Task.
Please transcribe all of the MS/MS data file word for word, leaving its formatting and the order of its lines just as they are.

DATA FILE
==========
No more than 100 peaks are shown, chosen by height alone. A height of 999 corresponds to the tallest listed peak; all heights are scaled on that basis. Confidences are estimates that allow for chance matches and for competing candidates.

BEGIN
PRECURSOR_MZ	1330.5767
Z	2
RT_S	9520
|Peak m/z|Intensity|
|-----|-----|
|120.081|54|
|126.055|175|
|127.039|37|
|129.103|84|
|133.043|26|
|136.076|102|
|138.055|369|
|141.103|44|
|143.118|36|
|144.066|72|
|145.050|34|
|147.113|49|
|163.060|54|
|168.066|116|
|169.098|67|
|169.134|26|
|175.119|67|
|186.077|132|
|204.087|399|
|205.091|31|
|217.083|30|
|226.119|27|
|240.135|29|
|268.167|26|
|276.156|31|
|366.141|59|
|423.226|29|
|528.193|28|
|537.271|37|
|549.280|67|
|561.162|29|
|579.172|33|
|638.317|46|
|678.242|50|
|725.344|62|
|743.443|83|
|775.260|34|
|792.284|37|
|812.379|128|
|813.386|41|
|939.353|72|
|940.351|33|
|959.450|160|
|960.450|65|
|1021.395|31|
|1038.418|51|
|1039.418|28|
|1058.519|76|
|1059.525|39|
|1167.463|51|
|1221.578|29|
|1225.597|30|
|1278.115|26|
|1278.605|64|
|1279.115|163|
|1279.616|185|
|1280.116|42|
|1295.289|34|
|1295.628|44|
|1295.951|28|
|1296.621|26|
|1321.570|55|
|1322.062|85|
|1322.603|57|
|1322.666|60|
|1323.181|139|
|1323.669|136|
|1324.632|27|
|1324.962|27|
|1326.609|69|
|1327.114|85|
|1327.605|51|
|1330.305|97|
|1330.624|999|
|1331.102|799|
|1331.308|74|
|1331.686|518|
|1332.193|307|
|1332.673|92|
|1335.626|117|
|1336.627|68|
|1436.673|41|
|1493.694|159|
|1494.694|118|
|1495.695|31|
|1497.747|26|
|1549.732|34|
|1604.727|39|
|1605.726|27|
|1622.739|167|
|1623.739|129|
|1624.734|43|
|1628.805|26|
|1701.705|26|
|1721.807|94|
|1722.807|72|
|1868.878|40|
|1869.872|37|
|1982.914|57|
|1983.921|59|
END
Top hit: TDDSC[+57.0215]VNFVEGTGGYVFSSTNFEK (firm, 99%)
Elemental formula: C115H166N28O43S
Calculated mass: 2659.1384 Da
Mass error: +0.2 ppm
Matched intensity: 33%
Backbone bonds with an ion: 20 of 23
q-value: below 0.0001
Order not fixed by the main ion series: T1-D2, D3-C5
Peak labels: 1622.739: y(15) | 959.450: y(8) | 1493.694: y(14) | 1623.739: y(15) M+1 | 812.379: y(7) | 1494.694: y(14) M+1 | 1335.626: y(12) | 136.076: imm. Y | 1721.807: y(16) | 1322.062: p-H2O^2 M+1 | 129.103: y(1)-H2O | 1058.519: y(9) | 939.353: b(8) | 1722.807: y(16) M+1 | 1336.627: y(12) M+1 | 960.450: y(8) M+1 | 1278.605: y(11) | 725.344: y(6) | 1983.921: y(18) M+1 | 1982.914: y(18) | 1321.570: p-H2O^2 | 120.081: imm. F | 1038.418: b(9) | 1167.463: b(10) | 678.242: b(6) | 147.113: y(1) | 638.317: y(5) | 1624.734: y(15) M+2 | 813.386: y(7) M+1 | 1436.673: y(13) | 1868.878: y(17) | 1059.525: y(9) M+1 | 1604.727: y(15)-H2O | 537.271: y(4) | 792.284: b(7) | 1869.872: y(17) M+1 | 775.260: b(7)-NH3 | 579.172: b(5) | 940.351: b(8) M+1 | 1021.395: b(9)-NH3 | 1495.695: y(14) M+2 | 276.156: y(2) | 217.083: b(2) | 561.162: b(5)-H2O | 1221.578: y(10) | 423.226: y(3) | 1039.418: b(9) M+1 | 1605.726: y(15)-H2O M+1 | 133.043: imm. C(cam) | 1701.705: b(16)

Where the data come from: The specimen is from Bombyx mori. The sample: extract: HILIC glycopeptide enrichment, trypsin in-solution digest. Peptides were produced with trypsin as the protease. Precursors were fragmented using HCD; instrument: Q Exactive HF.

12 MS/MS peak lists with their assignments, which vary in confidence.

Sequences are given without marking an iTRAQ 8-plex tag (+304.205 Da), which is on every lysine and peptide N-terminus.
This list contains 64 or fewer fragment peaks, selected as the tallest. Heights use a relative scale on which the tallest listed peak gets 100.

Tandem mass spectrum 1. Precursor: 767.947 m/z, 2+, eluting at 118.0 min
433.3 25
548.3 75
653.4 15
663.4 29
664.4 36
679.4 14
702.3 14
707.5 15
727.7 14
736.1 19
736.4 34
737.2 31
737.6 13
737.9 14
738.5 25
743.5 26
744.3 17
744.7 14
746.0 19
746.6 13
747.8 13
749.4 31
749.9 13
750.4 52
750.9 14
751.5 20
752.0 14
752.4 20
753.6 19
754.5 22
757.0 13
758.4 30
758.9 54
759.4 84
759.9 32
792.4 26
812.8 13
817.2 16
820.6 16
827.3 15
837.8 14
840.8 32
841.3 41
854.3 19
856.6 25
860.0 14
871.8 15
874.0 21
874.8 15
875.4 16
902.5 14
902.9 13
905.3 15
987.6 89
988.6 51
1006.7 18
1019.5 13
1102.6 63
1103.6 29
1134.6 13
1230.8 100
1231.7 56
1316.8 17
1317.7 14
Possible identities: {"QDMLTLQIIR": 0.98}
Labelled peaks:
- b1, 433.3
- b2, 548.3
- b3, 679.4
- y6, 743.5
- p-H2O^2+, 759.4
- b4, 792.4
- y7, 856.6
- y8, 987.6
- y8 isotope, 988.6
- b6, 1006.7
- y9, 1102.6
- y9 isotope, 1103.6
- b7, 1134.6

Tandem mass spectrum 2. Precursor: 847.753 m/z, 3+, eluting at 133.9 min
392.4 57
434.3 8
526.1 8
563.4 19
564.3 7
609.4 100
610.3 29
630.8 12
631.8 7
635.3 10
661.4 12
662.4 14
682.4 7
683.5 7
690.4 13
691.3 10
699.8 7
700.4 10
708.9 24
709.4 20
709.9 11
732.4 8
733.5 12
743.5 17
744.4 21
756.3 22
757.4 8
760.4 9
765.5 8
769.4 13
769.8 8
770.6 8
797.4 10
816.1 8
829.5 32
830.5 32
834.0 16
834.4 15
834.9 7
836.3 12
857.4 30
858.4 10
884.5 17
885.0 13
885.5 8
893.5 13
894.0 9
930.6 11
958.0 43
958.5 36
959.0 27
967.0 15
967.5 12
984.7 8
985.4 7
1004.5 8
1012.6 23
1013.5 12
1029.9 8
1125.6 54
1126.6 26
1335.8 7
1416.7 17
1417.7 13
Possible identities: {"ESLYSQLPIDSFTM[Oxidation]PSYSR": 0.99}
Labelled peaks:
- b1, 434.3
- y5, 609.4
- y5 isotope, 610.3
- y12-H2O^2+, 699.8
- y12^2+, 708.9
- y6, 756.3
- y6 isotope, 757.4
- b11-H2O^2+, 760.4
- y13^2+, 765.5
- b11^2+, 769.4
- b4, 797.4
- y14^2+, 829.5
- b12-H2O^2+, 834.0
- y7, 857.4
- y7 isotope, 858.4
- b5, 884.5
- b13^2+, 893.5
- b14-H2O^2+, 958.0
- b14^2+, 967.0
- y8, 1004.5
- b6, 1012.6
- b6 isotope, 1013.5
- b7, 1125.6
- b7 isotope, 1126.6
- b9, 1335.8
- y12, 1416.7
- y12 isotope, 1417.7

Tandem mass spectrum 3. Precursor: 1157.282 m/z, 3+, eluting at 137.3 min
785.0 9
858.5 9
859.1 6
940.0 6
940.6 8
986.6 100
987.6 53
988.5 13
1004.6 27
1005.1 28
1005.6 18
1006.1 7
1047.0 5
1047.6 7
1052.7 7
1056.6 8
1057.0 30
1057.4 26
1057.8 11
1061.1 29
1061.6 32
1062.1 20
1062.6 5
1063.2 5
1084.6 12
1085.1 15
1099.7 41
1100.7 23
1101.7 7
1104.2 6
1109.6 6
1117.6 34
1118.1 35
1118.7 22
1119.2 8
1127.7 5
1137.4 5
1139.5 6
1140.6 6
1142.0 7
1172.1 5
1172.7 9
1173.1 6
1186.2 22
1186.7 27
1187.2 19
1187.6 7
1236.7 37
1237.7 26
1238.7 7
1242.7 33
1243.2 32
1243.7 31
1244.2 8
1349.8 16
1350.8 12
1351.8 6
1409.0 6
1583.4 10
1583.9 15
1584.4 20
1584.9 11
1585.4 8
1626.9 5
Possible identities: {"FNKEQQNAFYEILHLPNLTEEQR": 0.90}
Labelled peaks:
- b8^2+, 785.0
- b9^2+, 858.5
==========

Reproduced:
No more than 100 peaks are shown, chosen by height alone. A height of 999 corresponds to the tallest listed peak; all heights are scaled on that basis. Confidences are estimates that allow for chance matches and for competing candidates.

BEGIN
PRECURSOR_MZ	1330.5767
Z	2
RT_S	9520
|Peak m/z|Intensity|
|-----|-----|
|120.081|54|
|126.055|175|
|127.039|37|
|129.103|84|
|133.043|26|
|136.076|102|
|138.055|369|
|141.103|44|
|143.118|36|
|144.066|72|
|145.050|34|
|147.113|49|
|163.060|54|
|168.066|116|
|169.098|67|
|169.134|26|
|175.119|67|
|186.077|132|
|204.087|399|
|205.091|31|
|217.083|30|
|226.119|27|
|240.135|29|
|268.167|26|
|276.156|31|
|366.141|59|
|423.226|29|
|528.193|28|
|537.271|37|
|549.280|67|
|561.162|29|
|579.172|33|
|638.317|46|
|678.242|50|
|725.344|62|
|743.443|83|
|775.260|34|
|792.284|37|
|812.379|128|
|813.386|41|
|939.353|72|
|940.351|33|
|959.450|160|
|960.450|65|
|1021.395|31|
|1038.418|51|
|1039.418|28|
|1058.519|76|
|1059.525|39|
|1167.463|51|
|1221.578|29|
|1225.597|30|
|1278.115|26|
|1278.605|64|
|1279.115|163|
|1279.616|185|
|1280.116|42|
|1295.289|34|
|1295.628|44|
|1295.951|28|
|1296.621|26|
|1321.570|55|
|1322.062|85|
|1322.603|57|
|1322.666|60|
|1323.181|139|
|1323.669|136|
|1324.632|27|
|1324.962|27|
|1326.609|69|
|1327.114|85|
|1327.605|51|
|1330.305|97|
|1330.624|999|
|1331.102|799|
|1331.308|74|
|1331.686|518|
|1332.193|307|
|1332.673|92|
|1335.626|117|
|1336.627|68|
|1436.673|41|
|1493.694|159|
|1494.694|118|
|1495.695|31|
|1497.747|26|
|1549.732|34|
|1604.727|39|
|1605.726|27|
|1622.739|167|
|1623.739|129|
|1624.734|43|
|1628.805|26|
|1701.705|26|
|1721.807|94|
|1722.807|72|
|1868.878|40|
|1869.872|37|
|1982.914|57|
|1983.921|59|
END
Top hit: TDDSC[+57.0215]VNFVEGTGGYVFSSTNFEK (firm, 99%)
Elemental formula: C115H166N28O43S
Calculated mass: 2659.1384 Da
Mass error: +0.2 ppm
Matched intensity: 33%
Backbone bonds with an ion: 20 of 23
q-value: below 0.0001
Order not fixed by the main ion series: T1-D2, D3-C5
Peak labels: 1622.739: y(15) | 959.450: y(8) | 1493.694: y(14) | 1623.739: y(15) M+1 | 812.379: y(7) | 1494.694: y(14) M+1 | 1335.626: y(12) | 136.076: imm. Y | 1721.807: y(16) | 1322.062: p-H2O^2 M+1 | 129.103: y(1)-H2O | 1058.519: y(9) | 939.353: b(8) | 1722.807: y(16) M+1 | 1336.627: y(12) M+1 | 960.450: y(8) M+1 | 1278.605: y(11) | 725.344: y(6) | 1983.921: y(18) M+1 | 1982.914: y(18) | 1321.570: p-H2O^2 | 120.081: imm. F | 1038.418: b(9) | 1167.463: b(10) | 678.242: b(6) | 147.113: y(1) | 638.317: y(5) | 1624.734: y(15) M+2 | 813.386: y(7) M+1 | 1436.673: y(13) | 1868.878: y(17) | 1059.525: y(9) M+1 | 1604.727: y(15)-H2O | 537.271: y(4) | 792.284: b(7) | 1869.872: y(17) M+1 | 775.260: b(7)-NH3 | 579.172: b(5) | 940.351: b(8) M+1 | 1021.395: b(9)-NH3 | 1495.695: y(14) M+2 | 276.156: y(2) | 217.083: b(2) | 561.162: b(5)-H2O | 1221.578: y(10) | 423.226: y(3) | 1039.418: b(9) M+1 | 1605.726: y(15)-H2O M+1 | 133.043: imm. C(cam) | 1701.705: b(16)

Where the data come from: The specimen is from Bombyx mori. The sample: extract: HILIC glycopeptide enrichment, trypsin in-solution digest. Peptides were produced with trypsin as the protease. Precursors were fragmented using HCD; instrument: Q Exactive HF.

12 MS/MS peak lists with their assignments, which vary in confidence.

Sequences are given without marking an iTRAQ 8-plex tag (+304.205 Da), which is on every lysine and peptide N-terminus.
This list contains 64 or fewer fragment peaks, selected as the tallest. Heights use a relative scale on which the tallest listed peak gets 100.

Tandem mass spectrum 1. Precursor: 767.947 m/z, 2+, eluting at 118.0 min
433.3 25
548.3 75
653.4 15
663.4 29
664.4 36
679.4 14
702.3 14
707.5 15
727.7 14
736.1 19
736.4 34
737.2 31
737.6 13
737.9 14
738.5 25
743.5 26
744.3 17
744.7 14
746.0 19
746.6 13
747.8 13
749.4 31
749.9 13
750.4 52
750.9 14
751.5 20
752.0 14
752.4 20
753.6 19
754.5 22
757.0 13
758.4 30
758.9 54
759.4 84
759.9 32
792.4 26
812.8 13
817.2 16
820.6 16
827.3 15
837.8 14
840.8 32
841.3 41
854.3 19
856.6 25
860.0 14
871.8 15
874.0 21
874.8 15
875.4 16
902.5 14
902.9 13
905.3 15
987.6 89
988.6 51
1006.7 18
1019.5 13
1102.6 63
1103.6 29
1134.6 13
1230.8 100
1231.7 56
1316.8 17
1317.7 14
Possible identities: {"QDMLTLQIIR": 0.98}
Labelled peaks:
- b1, 433.3
- b2, 548.3
- b3, 679.4
- y6, 743.5
- p-H2O^2+, 759.4
- b4, 792.4
- y7, 856.6
- y8, 987.6
- y8 isotope, 988.6
- b6, 1006.7
- y9, 1102.6
- y9 isotope, 1103.6
- b7, 1134.6

Tandem mass spectrum 2. Precursor: 847.753 m/z, 3+, eluting at 133.9 min
392.4 57
434.3 8
526.1 8
563.4 19
564.3 7
609.4 100
610.3 29
630.8 12
631.8 7
635.3 10
661.4 12
662.4 14
682.4 7
683.5 7
690.4 13
691.3 10
699.8 7
700.4 10
708.9 24
709.4 20
709.9 11
732.4 8
733.5 12
743.5 17
744.4 21
756.3 22
757.4 8
760.4 9
765.5 8
769.4 13
769.8 8
770.6 8
797.4 10
816.1 8
829.5 32
830.5 32
834.0 16
834.4 15
834.9 7
836.3 12
857.4 30
858.4 10
884.5 17
885.0 13
885.5 8
893.5 13
894.0 9
930.6 11
958.0 43
958.5 36
959.0 27
967.0 15
967.5 12
984.7 8
985.4 7
1004.5 8
1012.6 23
1013.5 12
1029.9 8
1125.6 54
1126.6 26
1335.8 7
1416.7 17
1417.7 13
Possible identities: {"ESLYSQLPIDSFTM[Oxidation]PSYSR": 0.99}
Labelled peaks:
- b1, 434.3
- y5, 609.4
- y5 isotope, 610.3
- y12-H2O^2+, 699.8
- y12^2+, 708.9
- y6, 756.3
- y6 isotope, 757.4
- b11-H2O^2+, 760.4
- y13^2+, 765.5
- b11^2+, 769.4
- b4, 797.4
- y14^2+, 829.5
- b12-H2O^2+, 834.0
- y7, 857.4
- y7 isotope, 858.4
- b5, 884.5
- b13^2+, 893.5
- b14-H2O^2+, 958.0
- b14^2+, 967.0
- y8, 1004.5
- b6, 1012.6
- b6 isotope, 1013.5
- b7, 1125.6
- b7 isotope, 1126.6
- b9, 1335.8
- y12, 1416.7
- y12 isotope, 1417.7

Tandem mass spectrum 3. Precursor: 1157.282 m/z, 3+, eluting at 137.3 min
785.0 9
858.5 9
859.1 6
940.0 6
940.6 8
986.6 100
987.6 53
988.5 13
1004.6 27
1005.1 28
1005.6 18
1006.1 7
1047.0 5
1047.6 7
1052.7 7
1056.6 8
1057.0 30
1057.4 26
1057.8 11
1061.1 29
1061.6 32
1062.1 20
1062.6 5
1063.2 5
1084.6 12
1085.1 15
1099.7 41
1100.7 23
1101.7 7
1104.2 6
1109.6 6
1117.6 34
1118.1 35
1118.7 22
1119.2 8
1127.7 5
1137.4 5
1139.5 6
1140.6 6
1142.0 7
1172.1 5
1172.7 9
1173.1 6
1186.2 22
1186.7 27
1187.2 19
1187.6 7
1236.7 37
1237.7 26
1238.7 7
1242.7 33
1243.2 32
1243.7 31
1244.2 8
1349.8 16
1350.8 12
1351.8 6
1409.0 6
1583.4 10
1583.9 15
1584.4 20
1584.9 11
1585.4 8
1626.9 5
Possible identities: {"FNKEQQNAFYEILHLPNLTEEQR": 0.90}
Labelled peaks:
- b8^2+, 785.0
- b9^2+, 858.5